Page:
From 60 to who knows

Ed in Cameroon with Daniel Ngwanou

Ed in Cameroon with Daniel Ngwanou

In the late 1990s my responsibilities included finding ways to increase the number of translation projects in Africa lead by Africans that were linked to Wycliffe. At a time when hundreds were lead by Western missionaries, I found 60 lead by Africans. That was better than the dozen or so of only a few years earlier.

Recently, I came across a document I had written at that time. In it, I had written my personal goal of seeing that number go from 60 to 120 in four years.

Sylvester Nkrumah (Ghana) and Uche Aaron (Nigeria), part of the first wave of national translators in Wycliffe's work in Africa

Sylvester Nkrumah (Ghana) and Uche Aaron (Nigeria), part of the first wave of national translators in Wycliffe’s work in Africa

I am pretty sure that goal was met, although I don’t have data to prove it. The increase was probably only attributable to me in very small part. When I saw that old document, what struck me as more important is that the goal now looks silly. Today, it is the norm that programs to translate the Bible are lead by Africans. Programs started years ago by Western missionaries are winding down and a few new ones are starting here and there. They are the exceptions.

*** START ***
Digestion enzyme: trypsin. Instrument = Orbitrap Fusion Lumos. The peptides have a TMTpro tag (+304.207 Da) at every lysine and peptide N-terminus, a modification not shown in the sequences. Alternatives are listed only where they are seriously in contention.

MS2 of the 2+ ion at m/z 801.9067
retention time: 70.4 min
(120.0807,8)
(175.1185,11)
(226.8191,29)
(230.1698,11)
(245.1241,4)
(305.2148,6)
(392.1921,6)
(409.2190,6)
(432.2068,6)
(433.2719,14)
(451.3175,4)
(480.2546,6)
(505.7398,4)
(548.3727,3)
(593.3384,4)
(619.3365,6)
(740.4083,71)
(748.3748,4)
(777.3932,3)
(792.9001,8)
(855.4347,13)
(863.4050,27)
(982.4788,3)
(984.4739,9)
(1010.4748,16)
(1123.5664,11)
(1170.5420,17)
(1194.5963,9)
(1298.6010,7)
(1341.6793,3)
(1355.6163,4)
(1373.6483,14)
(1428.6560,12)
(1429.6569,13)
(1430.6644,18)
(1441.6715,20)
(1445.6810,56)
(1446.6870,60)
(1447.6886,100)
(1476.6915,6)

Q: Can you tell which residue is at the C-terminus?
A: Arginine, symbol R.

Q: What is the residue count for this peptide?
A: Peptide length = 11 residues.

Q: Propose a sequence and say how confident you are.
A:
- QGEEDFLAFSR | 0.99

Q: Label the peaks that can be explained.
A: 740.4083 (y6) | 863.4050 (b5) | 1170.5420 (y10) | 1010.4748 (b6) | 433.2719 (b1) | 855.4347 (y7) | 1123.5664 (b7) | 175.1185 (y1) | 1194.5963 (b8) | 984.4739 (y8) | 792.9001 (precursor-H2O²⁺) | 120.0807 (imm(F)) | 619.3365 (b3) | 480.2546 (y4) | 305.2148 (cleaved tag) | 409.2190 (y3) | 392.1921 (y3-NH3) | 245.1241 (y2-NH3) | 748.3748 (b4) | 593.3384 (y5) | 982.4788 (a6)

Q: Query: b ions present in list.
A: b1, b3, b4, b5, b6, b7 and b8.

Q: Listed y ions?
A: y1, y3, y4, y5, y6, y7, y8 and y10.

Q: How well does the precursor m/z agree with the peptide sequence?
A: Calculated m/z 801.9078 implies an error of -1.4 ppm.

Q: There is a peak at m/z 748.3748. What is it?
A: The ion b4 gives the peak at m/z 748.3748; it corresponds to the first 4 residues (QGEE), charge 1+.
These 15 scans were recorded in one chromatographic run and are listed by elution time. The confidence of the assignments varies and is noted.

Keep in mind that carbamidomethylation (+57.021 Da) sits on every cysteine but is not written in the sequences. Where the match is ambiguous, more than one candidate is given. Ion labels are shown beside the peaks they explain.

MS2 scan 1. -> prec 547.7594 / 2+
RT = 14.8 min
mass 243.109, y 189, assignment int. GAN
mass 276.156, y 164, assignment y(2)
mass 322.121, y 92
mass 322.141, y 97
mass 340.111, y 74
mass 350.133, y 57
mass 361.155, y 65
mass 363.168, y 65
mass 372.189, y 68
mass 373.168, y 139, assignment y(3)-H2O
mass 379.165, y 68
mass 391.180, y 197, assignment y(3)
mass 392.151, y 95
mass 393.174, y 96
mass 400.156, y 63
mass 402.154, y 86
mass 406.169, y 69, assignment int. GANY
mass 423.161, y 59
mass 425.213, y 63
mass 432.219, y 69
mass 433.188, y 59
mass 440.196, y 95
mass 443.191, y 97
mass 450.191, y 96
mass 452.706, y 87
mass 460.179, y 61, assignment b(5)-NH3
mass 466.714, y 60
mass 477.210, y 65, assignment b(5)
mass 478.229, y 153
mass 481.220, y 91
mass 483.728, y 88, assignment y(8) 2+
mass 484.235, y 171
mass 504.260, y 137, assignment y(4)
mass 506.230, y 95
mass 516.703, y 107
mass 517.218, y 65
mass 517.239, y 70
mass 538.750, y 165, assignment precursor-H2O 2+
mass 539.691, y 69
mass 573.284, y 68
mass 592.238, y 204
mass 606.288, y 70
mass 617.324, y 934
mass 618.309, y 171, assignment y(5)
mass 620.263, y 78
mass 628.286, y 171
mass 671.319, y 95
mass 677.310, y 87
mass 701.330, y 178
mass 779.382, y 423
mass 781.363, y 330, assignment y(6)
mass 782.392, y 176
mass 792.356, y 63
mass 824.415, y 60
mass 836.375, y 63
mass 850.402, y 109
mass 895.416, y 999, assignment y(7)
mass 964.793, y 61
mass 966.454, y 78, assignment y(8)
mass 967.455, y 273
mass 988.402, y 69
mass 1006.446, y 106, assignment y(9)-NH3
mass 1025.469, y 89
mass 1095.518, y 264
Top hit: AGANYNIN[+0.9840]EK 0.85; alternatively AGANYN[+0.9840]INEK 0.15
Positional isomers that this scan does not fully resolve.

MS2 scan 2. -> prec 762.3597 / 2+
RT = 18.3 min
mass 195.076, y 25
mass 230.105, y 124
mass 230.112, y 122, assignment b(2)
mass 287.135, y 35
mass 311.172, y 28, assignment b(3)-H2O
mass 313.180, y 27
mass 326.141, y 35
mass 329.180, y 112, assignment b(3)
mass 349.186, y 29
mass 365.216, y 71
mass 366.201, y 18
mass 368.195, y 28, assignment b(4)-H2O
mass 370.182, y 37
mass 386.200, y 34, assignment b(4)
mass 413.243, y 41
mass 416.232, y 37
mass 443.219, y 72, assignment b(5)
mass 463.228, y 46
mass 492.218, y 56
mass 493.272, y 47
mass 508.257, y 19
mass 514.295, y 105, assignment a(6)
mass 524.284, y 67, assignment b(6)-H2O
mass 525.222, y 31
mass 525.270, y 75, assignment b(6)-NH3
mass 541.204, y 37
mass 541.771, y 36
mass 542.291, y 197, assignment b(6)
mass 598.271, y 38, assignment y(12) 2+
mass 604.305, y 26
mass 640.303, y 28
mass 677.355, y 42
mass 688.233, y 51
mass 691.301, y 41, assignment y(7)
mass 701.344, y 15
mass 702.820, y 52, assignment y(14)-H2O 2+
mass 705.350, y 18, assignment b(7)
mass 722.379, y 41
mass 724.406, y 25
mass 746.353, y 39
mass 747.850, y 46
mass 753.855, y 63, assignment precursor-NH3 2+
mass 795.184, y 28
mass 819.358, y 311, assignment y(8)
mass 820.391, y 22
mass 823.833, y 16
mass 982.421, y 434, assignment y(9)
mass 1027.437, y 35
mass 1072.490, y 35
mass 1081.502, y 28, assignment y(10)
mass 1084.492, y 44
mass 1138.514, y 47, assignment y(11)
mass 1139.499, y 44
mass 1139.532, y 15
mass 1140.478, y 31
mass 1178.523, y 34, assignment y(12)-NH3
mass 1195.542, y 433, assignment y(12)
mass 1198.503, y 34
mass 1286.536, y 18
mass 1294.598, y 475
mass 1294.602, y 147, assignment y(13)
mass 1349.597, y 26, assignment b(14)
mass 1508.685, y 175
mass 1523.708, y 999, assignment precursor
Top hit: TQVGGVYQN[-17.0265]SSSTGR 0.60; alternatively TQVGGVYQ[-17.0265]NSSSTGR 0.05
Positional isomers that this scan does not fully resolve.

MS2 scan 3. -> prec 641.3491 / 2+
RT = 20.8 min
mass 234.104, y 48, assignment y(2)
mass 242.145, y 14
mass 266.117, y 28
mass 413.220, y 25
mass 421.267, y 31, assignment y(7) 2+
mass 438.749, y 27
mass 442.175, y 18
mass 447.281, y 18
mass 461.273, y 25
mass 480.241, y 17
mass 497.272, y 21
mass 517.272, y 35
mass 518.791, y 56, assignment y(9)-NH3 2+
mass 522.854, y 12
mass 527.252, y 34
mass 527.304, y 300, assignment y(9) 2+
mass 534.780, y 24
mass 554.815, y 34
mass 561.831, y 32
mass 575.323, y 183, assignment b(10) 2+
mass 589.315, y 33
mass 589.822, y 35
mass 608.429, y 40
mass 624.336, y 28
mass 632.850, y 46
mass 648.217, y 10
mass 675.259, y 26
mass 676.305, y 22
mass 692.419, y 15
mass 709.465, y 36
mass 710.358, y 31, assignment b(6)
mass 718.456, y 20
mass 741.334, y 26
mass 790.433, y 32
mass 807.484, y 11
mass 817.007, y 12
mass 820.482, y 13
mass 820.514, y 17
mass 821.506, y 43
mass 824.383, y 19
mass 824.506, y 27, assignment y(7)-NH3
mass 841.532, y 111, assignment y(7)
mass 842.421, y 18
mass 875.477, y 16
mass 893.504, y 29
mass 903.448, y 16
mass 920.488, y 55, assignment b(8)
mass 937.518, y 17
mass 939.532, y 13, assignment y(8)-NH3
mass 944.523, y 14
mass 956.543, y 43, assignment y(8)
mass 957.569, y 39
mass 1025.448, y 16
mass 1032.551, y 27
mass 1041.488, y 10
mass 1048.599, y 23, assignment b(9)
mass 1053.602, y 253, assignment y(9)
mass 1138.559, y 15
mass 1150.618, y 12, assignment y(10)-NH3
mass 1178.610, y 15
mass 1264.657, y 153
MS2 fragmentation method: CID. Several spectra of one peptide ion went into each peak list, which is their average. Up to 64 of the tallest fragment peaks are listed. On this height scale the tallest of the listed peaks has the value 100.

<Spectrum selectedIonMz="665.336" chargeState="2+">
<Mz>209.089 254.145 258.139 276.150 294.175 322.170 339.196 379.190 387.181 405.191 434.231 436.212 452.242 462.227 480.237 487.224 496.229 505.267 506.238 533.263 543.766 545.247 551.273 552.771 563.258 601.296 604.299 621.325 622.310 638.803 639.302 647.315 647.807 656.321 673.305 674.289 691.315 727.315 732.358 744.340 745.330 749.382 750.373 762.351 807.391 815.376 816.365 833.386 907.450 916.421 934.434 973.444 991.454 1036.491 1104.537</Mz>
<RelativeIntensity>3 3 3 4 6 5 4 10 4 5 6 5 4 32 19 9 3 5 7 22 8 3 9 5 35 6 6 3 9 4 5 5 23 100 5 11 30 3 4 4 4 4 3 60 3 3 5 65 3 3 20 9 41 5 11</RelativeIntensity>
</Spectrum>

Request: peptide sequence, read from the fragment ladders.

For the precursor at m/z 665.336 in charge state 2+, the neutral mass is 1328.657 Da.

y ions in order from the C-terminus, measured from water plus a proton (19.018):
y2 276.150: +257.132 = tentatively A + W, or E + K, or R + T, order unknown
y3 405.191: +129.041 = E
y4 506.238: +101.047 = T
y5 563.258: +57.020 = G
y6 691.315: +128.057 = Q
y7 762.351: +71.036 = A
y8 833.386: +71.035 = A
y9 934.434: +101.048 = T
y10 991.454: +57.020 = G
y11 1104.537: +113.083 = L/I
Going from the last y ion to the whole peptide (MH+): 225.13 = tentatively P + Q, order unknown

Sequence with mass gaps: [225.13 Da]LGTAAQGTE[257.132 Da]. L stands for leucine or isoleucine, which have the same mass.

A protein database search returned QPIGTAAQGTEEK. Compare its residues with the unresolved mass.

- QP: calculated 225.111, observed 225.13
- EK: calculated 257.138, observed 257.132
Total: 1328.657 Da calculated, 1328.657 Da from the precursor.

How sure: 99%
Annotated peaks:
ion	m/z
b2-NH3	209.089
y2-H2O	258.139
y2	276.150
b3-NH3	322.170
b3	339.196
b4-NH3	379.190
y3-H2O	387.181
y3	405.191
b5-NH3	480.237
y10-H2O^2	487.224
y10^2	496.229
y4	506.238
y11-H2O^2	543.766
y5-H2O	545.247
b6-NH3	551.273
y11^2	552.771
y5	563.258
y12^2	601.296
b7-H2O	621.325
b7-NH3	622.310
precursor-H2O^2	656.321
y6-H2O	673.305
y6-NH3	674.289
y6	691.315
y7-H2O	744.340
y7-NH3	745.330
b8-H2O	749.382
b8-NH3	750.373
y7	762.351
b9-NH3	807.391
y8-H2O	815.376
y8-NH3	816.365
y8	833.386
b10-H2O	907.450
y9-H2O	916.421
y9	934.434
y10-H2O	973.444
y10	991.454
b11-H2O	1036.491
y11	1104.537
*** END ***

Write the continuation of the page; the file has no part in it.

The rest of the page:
We thought that having more Africans doing Bible translation was something that needed to be promoted. In a way it did. But mostly so that our ways of working would accommodate it. Hindsight allows us to see that it was going to happen anyway. God was making it happen.

I used to be concerned with finding God’s will for me. I now understand that includes getting behind a trend in which I see God’s hand and running with it. At a minimum, I don’t not want to buck a trend only to find later that it was God’s doing. But what I really want is to set unnecessary goals because God is going to accomplish them anyway. By setting the goals, I’m not making them happen, I’m just showing my alignment with God’s actions.

What speeds up translation?

Translators correct translation on computerWhen I am in the US, people often ask how much technology is speeding up Bible translation. I don’t know of any formal assessment, but I have seen translations done before computers and now with them. My own personal estimate is that the computer shaves 1-2 years off a translation project. Furthermore, the time is saves was mostly spent doing tedious and uncreative tasks like checking spelling and consistency.